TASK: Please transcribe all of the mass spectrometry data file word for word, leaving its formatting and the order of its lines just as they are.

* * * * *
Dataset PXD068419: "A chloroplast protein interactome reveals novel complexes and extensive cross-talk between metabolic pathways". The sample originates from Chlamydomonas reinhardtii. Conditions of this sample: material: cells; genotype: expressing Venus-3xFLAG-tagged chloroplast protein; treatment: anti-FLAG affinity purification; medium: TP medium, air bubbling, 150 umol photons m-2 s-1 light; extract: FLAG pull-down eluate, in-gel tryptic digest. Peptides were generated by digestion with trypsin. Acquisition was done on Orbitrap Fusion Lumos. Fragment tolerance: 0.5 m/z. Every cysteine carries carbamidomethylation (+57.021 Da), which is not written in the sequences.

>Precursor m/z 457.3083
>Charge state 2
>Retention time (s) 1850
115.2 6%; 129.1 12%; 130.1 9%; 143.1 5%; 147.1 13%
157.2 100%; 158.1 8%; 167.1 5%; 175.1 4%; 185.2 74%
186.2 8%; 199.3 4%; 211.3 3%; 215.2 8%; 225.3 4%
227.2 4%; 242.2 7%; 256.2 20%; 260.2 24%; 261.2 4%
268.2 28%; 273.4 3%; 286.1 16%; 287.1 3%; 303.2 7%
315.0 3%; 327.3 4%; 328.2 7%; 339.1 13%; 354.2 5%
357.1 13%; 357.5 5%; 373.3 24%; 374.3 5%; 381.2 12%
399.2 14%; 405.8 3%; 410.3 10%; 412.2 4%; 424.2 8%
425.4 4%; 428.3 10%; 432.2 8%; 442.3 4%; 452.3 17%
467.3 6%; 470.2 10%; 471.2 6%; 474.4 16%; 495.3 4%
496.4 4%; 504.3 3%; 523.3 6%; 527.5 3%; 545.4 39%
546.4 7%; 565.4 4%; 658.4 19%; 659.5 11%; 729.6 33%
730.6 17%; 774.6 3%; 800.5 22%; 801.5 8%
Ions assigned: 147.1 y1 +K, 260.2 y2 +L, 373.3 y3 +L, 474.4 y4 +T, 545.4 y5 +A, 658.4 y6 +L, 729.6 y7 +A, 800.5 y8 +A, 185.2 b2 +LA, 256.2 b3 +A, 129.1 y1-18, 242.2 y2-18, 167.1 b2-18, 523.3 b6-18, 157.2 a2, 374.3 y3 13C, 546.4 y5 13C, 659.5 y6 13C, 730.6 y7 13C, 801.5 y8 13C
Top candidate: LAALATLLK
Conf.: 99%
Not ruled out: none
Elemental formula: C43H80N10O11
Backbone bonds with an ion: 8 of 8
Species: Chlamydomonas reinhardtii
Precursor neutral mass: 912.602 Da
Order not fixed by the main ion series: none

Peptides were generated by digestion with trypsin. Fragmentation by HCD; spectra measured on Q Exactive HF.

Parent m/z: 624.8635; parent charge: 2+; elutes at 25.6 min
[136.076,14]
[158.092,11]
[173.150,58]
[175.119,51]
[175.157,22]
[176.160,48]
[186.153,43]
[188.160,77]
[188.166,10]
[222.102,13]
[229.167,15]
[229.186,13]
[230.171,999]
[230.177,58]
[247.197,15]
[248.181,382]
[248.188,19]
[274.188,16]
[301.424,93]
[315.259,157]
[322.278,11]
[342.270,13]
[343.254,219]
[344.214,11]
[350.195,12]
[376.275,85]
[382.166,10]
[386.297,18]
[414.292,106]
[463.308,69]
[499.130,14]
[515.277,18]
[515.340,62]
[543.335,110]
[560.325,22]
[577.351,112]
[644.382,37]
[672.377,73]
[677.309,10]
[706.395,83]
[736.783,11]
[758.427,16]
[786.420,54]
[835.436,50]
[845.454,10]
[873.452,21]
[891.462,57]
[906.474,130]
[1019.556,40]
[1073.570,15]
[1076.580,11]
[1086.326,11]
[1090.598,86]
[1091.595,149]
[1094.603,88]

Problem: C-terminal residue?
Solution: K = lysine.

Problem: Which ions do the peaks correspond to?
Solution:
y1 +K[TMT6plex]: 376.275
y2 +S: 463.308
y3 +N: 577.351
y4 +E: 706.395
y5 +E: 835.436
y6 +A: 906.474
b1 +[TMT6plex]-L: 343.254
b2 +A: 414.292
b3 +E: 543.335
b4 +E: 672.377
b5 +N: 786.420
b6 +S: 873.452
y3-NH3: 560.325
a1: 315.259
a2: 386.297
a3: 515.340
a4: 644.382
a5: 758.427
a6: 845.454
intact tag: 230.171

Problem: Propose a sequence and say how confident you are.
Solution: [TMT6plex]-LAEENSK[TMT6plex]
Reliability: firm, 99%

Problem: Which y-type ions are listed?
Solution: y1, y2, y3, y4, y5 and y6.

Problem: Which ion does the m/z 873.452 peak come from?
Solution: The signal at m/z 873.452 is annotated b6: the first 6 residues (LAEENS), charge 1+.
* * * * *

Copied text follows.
Dataset PXD068419: "A chloroplast protein interactome reveals novel complexes and extensive cross-talk between metabolic pathways". The sample originates from Chlamydomonas reinhardtii. Conditions of this sample: material: cells; genotype: expressing Venus-3xFLAG-tagged chloroplast protein; treatment: anti-FLAG affinity purification; medium: TP medium, air bubbling, 150 umol photons m-2 s-1 light; extract: FLAG pull-down eluate, in-gel tryptic digest. Peptides were generated by digestion with trypsin. Acquisition was done on Orbitrap Fusion Lumos. Fragment tolerance: 0.5 m/z. Every cysteine carries carbamidomethylation (+57.021 Da), which is not written in the sequences.

>Precursor m/z 457.3083
>Charge state 2
>Retention time (s) 1850
115.2 6%; 129.1 12%; 130.1 9%; 143.1 5%; 147.1 13%
157.2 100%; 158.1 8%; 167.1 5%; 175.1 4%; 185.2 74%
186.2 8%; 199.3 4%; 211.3 3%; 215.2 8%; 225.3 4%
227.2 4%; 242.2 7%; 256.2 20%; 260.2 24%; 261.2 4%
268.2 28%; 273.4 3%; 286.1 16%; 287.1 3%; 303.2 7%
315.0 3%; 327.3 4%; 328.2 7%; 339.1 13%; 354.2 5%
357.1 13%; 357.5 5%; 373.3 24%; 374.3 5%; 381.2 12%
399.2 14%; 405.8 3%; 410.3 10%; 412.2 4%; 424.2 8%
425.4 4%; 428.3 10%; 432.2 8%; 442.3 4%; 452.3 17%
467.3 6%; 470.2 10%; 471.2 6%; 474.4 16%; 495.3 4%
496.4 4%; 504.3 3%; 523.3 6%; 527.5 3%; 545.4 39%
546.4 7%; 565.4 4%; 658.4 19%; 659.5 11%; 729.6 33%
730.6 17%; 774.6 3%; 800.5 22%; 801.5 8%
Ions assigned: 147.1 y1 +K, 260.2 y2 +L, 373.3 y3 +L, 474.4 y4 +T, 545.4 y5 +A, 658.4 y6 +L, 729.6 y7 +A, 800.5 y8 +A, 185.2 b2 +LA, 256.2 b3 +A, 129.1 y1-18, 242.2 y2-18, 167.1 b2-18, 523.3 b6-18, 157.2 a2, 374.3 y3 13C, 546.4 y5 13C, 659.5 y6 13C, 730.6 y7 13C, 801.5 y8 13C
Top candidate: LAALATLLK
Conf.: 99%
Not ruled out: none
Elemental formula: C43H80N10O11
Backbone bonds with an ion: 8 of 8
Species: Chlamydomonas reinhardtii
Precursor neutral mass: 912.602 Da
Order not fixed by the main ion series: none

Peptides were generated by digestion with trypsin. Fragmentation by HCD; spectra measured on Q Exactive HF.

Parent m/z: 624.8635; parent charge: 2+; elutes at 25.6 min
[136.076,14]
[158.092,11]
[173.150,58]
[175.119,51]
[175.157,22]
[176.160,48]
[186.153,43]
[188.160,77]
[188.166,10]
[222.102,13]
[229.167,15]
[229.186,13]
[230.171,999]
[230.177,58]
[247.197,15]
[248.181,382]
[248.188,19]
[274.188,16]
[301.424,93]
[315.259,157]
[322.278,11]
[342.270,13]
[343.254,219]
[344.214,11]
[350.195,12]
[376.275,85]
[382.166,10]
[386.297,18]
[414.292,106]
[463.308,69]
[499.130,14]
[515.277,18]
[515.340,62]
[543.335,110]
[560.325,22]
[577.351,112]
[644.382,37]
[672.377,73]
[677.309,10]
[706.395,83]
[736.783,11]
[758.427,16]
[786.420,54]
[835.436,50]
[845.454,10]
[873.452,21]
[891.462,57]
[906.474,130]
[1019.556,40]
[1073.570,15]
[1076.580,11]
[1086.326,11]
[1090.598,86]
[1091.595,149]
[1094.603,88]

Problem: C-terminal residue?
Solution: K = lysine.

Problem: Which ions do the peaks correspond to?
Solution:
y1 +K[TMT6plex]: 376.275
y2 +S: 463.308
y3 +N: 577.351
y4 +E: 706.395
y5 +E: 835.436
y6 +A: 906.474
b1 +[TMT6plex]-L: 343.254
b2 +A: 414.292
b3 +E: 543.335
b4 +E: 672.377
b5 +N: 786.420
b6 +S: 873.452
y3-NH3: 560.325
a1: 315.259
a2: 386.297
a3: 515.340
a4: 644.382
a5: 758.427
a6: 845.454
intact tag: 230.171

Problem: Propose a sequence and say how confident you are.
Solution: [TMT6plex]-LAEENSK[TMT6plex]
Reliability: firm, 99%

Problem: Which y-type ions are listed?
Solution: y1, y2, y3, y4, y5 and y6.

Problem: Which ion does the m/z 873.452 peak come from?
Solution: The signal at m/z 873.452 is annotated b6: the first 6 residues (LAEENS), charge 1+.